When Bale/Benzema/Ronaldo/James make long runs without the ball, though, it will force the defenders to track deeper, which will free up space for Modric / Kroos / Isco in the middle to receive the ball. It would help if Isco played slightly deeper when Real Madrid have the ball at the back and are being pinned by four opposing players pressing-high. After re-watching the match in Granada for the sole purpose of answering this question, I noticed that the front three often do stretch the field high to create more space for the central midfielders, but Isco is also pretty high up the pitch. If he drops a bit deeper in the Modric - Kroos territory, then he can provide an extra outlet.

The problem in this type of scheme where you're trying to combat a high-pressuring system, is that once your attackers successfully isolate the defenders high up the pitch, the formation can't remain stagnant. The middle-three need to drop into positions where they can get the ball. It's exhausting, but that's football. Once you can get past the initial press in your own half, you're basically in a position to start an attack with a numerical advantage. Also, pressing-high manifests its vulnerability once the game opens up and becomes transitional. In the moment below, Granada already have 6+ players committed high up the pitch, meaning if there's a breakdown in their system, Real Madrid can release their high attacking-trio, as was the case below, where James' long pass led to a great chance for Ronaldo.

There are a variety of ways to breakdown high-pressing schemes, but they require a lot of movement off the ball. A lot.

Socios would cringe at the notion of throwing in the towel for La Liga already, but if I'm Zidane, I'm seriously looking at the schedule and focusing on where it makes sense. La Liga is not over by any means - Barcelona do have periodical slips, plus Real Madrid can theoretically shave three points off at the Camp Nou, but the Champions League is pretty favorable right now. Looking at the draw, Real Madrid get to see some potential threats out as early as the round of 16.

Real Madrid fans be like

Zidane's decision not to rotate in Granada worries me, because if there was one game where the rotations should have started given Real Madrid's upcoming schedule - it's that one. On this week's podcast, Om and I discussed the possibility of Casemiro or Kovacic providing some relief in these tough away matches, and it would've been a perfect situation to give Kroos and Modric some rest. By the time the match in Malaga rolls around, Real Madrid will have played four matches in three weeks, and it would be difficult to do this with the same starting eleven in each one.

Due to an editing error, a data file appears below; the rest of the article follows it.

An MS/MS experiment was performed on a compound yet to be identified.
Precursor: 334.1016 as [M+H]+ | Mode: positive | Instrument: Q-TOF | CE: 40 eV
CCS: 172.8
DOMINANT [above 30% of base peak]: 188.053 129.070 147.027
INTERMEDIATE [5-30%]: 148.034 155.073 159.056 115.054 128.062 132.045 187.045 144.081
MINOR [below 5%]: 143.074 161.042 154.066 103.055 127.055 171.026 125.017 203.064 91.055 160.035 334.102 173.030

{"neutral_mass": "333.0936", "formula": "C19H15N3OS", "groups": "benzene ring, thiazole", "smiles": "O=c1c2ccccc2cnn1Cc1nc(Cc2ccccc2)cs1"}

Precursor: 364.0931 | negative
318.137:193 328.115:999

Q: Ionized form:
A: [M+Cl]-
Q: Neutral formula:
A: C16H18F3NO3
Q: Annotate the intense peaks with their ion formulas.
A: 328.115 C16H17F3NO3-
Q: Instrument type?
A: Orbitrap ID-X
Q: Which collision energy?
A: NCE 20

For most elite teams, the backbone of their success lies with their defensive midfielder, which makes this question really interesting. Since the year 2000, every-single-team that won the Champions League had a pure DM.

  • 2014-2015: Sergio Busquets
  • 2013-2014: Xabi Alonso
  • 2012-2013: Javi Martinez
  • 2011-2012: John Obi Mikel
  • 2010-2011: Sergio Busquets
You get the point.

Is this Kroos-Modric-Isco tandem enough to overcompensate for the lack of a pure DM? If fatigue sets in due to lack of rotations as the season's wear-and-tear becomes apparent, then it's unlikely.

Toni Kroos has done really well to progressively fit into the DM role, and his progression there is actually quite interesting. Considering that he went from always having at least one defensive midfielder behind him (in some cases like with Germany, he had two), he's adapted well, and it's hard to blame him for any lapses in that position. His positioning has looked really good this season, dropping into the pocket in front of the central defenders both with and without the ball. He's still better in a more advanced role, but that evidently is not possible with Real Madrid.

Should they? I'm not sure I'm fit to answer this question, it's completely subjective and differs from player to player. In an ideal World, it would be great if Kobe Bryant retired two years ago - but he has way too much ambition. I bring up that example because pretty well any successful athlete has that same kind of ambition and drive - they will push their bodies to the limits and try to be 'the one' who breaks the status quo. Of course, decline is natural, and I think most teams do a good job of phasing these older players out when the time is needed.